Strong communities are the lifeblood of Kansas. To build stronger towns, Community Development Programs sponsored by the Kansas Department of Commerce may be able to help rural areas with their businesses and main streets. Commercial rehabilitation grants help cities improve the quality of their downtown structures by assisting private property owners in the restoration of rundown buildings. The goal is that these grant funds will help prevent the spread of bad conditions to other nearby structures. Another program of the Kansas Department of Commerce is the Kansas Main Street program, which provides technical assistance and support for communities working on developing ways to revitalize and strengthen their downtown. It is centered around four points: economic vitality, design, promotion and organization. These strategies guide the local program toward a distinct vision of what they want their community to be. Per the Kansas Department of Commerce website, from 1985 to 2012, more than $600 million in redevelopment took place in participating Kansas communities. This included the opening or expansion of 3,800 small businesses, and creating more than 8,600 new jobs. With the return of the state program in 2020, 25 returning communities and new programs will be provided with the resources and tools they need to spark their potential. Another program sponsored by the state of Kansas has designated 77 counties as “Rural Opportunity Zones,” which means moving there brings a significant number of benefits. These designated counties offer new full-time residents state income tax waivers for up to five years and/or student loan repayments of up to $15,000 over a period of five years. I believe the state may need to expand this classification to more rural counties in an effort to bring the younger generation back to the heart of our state.

In correlation to these state programs, recently, my town has started a similar program called Herington Hearts that offers support to families in helping them build financial, emotional, and social resources as well as economic stability within the community. It has proven to be extremely beneficial thus far, and I believe a program similar to this would be beneficial for all rural communities that are desperate to decrease their poverty rate. These types of programs could offer a range of services to help communities in rural Kansas improve infrastructure, promote local businesses, preserve history, and enhance quality of life for those living in the farm towns of Kansas.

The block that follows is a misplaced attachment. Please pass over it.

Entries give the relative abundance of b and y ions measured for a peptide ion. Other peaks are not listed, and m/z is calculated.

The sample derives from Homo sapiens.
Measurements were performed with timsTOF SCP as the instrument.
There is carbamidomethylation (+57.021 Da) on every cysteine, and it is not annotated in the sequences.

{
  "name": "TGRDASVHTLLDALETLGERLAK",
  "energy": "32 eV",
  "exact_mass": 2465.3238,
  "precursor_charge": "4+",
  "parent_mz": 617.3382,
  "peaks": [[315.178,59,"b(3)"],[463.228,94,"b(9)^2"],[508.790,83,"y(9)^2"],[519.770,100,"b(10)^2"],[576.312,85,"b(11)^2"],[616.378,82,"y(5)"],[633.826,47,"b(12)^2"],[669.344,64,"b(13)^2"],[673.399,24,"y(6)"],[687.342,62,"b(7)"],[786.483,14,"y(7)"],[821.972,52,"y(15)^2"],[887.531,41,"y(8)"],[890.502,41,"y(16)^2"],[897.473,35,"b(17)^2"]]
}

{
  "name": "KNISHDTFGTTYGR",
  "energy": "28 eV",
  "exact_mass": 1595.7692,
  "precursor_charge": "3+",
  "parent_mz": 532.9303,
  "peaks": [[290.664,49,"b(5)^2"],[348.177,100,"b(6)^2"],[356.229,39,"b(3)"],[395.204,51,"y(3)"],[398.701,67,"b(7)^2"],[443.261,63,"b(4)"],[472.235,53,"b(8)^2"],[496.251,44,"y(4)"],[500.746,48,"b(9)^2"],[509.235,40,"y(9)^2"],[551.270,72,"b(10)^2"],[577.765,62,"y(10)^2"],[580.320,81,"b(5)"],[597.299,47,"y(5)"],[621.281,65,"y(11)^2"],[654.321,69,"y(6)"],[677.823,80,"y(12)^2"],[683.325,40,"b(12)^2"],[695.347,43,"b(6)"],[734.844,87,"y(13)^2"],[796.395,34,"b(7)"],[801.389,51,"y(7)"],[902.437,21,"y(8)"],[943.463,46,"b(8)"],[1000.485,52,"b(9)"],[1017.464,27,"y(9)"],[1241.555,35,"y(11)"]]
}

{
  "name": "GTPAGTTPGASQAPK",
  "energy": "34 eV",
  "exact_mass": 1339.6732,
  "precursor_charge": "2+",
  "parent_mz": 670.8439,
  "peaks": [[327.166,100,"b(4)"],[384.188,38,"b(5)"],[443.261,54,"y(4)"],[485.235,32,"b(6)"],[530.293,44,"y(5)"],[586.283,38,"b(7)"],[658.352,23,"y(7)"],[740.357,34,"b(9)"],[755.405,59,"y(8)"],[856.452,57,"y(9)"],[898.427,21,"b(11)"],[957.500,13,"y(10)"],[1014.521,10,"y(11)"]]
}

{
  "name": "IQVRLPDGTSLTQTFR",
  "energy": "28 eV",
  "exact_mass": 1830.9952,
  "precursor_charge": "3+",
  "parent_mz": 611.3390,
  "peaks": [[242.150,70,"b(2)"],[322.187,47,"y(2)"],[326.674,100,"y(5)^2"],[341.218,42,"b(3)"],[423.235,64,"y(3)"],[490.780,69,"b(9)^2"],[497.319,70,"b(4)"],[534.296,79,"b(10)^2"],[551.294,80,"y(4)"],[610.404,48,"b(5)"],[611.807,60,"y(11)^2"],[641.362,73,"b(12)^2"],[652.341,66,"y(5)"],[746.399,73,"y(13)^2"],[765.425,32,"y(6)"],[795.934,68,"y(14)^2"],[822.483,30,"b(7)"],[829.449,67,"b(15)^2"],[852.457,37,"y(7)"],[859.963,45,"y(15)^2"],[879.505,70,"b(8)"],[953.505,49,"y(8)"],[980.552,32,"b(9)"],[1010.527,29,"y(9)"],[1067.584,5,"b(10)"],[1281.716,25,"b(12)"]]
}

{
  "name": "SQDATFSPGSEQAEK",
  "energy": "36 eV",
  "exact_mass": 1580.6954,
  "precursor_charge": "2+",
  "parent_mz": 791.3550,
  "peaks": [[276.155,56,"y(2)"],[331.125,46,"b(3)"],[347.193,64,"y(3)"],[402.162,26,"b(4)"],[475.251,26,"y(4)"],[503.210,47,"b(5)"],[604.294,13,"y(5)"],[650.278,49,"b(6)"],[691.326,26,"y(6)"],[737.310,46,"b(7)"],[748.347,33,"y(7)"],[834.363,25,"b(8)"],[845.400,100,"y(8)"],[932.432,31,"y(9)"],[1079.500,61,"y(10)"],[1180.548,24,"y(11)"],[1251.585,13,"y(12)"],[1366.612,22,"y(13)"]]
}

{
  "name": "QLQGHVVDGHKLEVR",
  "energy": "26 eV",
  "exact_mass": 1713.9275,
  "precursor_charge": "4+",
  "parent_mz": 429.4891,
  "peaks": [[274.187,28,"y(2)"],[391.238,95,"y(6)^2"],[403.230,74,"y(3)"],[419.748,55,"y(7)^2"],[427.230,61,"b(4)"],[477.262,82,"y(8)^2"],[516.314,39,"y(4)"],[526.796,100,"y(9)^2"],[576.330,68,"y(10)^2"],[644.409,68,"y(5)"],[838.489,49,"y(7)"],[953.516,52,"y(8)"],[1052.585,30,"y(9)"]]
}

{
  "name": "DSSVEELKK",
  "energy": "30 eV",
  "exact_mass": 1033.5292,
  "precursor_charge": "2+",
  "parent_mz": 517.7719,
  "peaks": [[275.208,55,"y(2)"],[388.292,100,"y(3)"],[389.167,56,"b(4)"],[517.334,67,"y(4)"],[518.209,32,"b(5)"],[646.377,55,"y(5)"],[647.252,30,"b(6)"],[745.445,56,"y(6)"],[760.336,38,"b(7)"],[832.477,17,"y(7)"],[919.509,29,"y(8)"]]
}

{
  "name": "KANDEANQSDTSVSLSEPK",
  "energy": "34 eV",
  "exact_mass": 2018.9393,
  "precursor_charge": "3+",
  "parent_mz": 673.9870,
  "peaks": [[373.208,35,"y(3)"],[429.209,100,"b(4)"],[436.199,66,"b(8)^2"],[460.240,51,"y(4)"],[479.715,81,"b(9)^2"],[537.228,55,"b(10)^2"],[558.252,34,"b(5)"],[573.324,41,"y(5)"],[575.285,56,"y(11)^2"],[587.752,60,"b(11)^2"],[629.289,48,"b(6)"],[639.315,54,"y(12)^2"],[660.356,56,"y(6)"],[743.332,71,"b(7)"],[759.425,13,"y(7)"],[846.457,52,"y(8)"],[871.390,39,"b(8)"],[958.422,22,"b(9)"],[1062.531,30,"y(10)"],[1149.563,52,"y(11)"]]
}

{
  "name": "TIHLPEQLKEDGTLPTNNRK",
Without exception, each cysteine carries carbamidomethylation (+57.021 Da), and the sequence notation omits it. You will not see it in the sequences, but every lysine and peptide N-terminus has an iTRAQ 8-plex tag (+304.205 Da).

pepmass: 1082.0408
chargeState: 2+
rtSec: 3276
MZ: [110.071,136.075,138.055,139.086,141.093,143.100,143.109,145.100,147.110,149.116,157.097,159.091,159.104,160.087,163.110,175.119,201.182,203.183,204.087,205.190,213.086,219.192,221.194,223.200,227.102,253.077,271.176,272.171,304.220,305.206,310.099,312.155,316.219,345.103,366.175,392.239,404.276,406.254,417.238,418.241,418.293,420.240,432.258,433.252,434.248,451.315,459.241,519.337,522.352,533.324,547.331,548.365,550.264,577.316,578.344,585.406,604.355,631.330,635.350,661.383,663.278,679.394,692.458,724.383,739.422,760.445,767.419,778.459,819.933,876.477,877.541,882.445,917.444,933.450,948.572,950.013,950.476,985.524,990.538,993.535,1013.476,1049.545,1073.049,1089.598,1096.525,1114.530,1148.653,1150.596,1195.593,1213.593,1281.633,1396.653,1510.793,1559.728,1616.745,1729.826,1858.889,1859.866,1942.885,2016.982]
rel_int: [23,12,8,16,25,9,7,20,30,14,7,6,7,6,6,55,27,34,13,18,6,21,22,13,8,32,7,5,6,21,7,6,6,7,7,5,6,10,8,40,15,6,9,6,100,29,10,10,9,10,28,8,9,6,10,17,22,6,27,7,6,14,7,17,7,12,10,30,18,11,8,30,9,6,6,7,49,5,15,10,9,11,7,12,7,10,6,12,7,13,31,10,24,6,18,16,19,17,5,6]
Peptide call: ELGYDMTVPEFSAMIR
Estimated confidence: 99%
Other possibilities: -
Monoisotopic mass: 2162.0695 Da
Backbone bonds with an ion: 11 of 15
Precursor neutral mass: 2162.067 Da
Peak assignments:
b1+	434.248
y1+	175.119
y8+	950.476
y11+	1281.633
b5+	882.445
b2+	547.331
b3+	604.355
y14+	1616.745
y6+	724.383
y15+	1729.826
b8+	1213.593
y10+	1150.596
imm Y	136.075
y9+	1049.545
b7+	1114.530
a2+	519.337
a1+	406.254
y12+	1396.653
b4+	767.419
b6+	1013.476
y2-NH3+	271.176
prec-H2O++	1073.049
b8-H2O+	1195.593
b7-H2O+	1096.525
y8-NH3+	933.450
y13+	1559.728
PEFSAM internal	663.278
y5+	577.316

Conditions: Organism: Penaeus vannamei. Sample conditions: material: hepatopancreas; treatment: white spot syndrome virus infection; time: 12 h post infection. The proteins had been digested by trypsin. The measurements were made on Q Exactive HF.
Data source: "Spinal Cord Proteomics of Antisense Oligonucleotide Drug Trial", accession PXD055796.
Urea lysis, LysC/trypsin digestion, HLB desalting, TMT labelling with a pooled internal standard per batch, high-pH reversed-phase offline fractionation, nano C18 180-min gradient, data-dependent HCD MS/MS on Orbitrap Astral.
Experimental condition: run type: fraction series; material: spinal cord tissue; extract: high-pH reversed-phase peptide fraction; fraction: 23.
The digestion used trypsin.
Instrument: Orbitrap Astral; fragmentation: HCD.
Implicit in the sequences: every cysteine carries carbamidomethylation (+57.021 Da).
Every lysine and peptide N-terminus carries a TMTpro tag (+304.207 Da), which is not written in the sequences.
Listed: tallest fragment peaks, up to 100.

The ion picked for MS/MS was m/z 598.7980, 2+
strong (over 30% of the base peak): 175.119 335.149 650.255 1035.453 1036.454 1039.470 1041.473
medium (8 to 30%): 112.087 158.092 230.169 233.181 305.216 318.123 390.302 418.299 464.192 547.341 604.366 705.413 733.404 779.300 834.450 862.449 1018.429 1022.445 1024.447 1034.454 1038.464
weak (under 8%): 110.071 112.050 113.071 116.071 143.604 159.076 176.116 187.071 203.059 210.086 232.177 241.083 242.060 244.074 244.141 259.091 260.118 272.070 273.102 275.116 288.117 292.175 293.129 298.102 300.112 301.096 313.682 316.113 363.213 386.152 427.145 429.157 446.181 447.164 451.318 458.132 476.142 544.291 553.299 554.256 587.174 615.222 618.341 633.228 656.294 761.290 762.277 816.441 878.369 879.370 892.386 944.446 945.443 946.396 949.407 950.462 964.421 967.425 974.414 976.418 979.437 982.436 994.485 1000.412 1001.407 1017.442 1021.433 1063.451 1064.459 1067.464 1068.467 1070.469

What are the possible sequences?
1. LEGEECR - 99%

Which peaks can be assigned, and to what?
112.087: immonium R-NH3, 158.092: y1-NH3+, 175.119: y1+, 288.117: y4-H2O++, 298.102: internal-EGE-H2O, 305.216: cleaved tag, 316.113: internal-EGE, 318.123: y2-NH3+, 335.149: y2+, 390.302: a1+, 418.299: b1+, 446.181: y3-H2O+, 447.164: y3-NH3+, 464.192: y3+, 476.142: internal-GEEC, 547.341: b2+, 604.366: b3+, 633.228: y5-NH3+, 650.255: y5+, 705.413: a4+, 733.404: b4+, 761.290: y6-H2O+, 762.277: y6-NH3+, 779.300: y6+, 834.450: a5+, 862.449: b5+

My vision for rural Kansas in ten years is one where people are proud to say they are from their tiny towns. We have many amazing communities in the area but I will always stand firm in my belief that rural towns are where families need to be raised. The values, morals, and work ethic that come from small town living makes admirable, hirable young adults. By 2030, I hope and pray for a thriving agricultural economy with happy residents and friendships that will last a lifetime. I strive for rural Kansas to have prospering businesses that fill the main streets and for poverty rates to be near zero. I am excited for the opportunity to raise my future children in a town similar to my own, so they can also experience the wonders of rural Kansas. I want them to know the feeling of being able to walk out the front door to hop on the school bus, and the pleasure of making real connections with their teachers, not just being a number in a database or a face in a crowd. These blessings don’t just come from everywhere… they do, however, come from rural Kansas — the best place to grow up.


Check back in Fall 2021 for details on the 2021-2022 Rural Voices Youth Contest.

 



Archives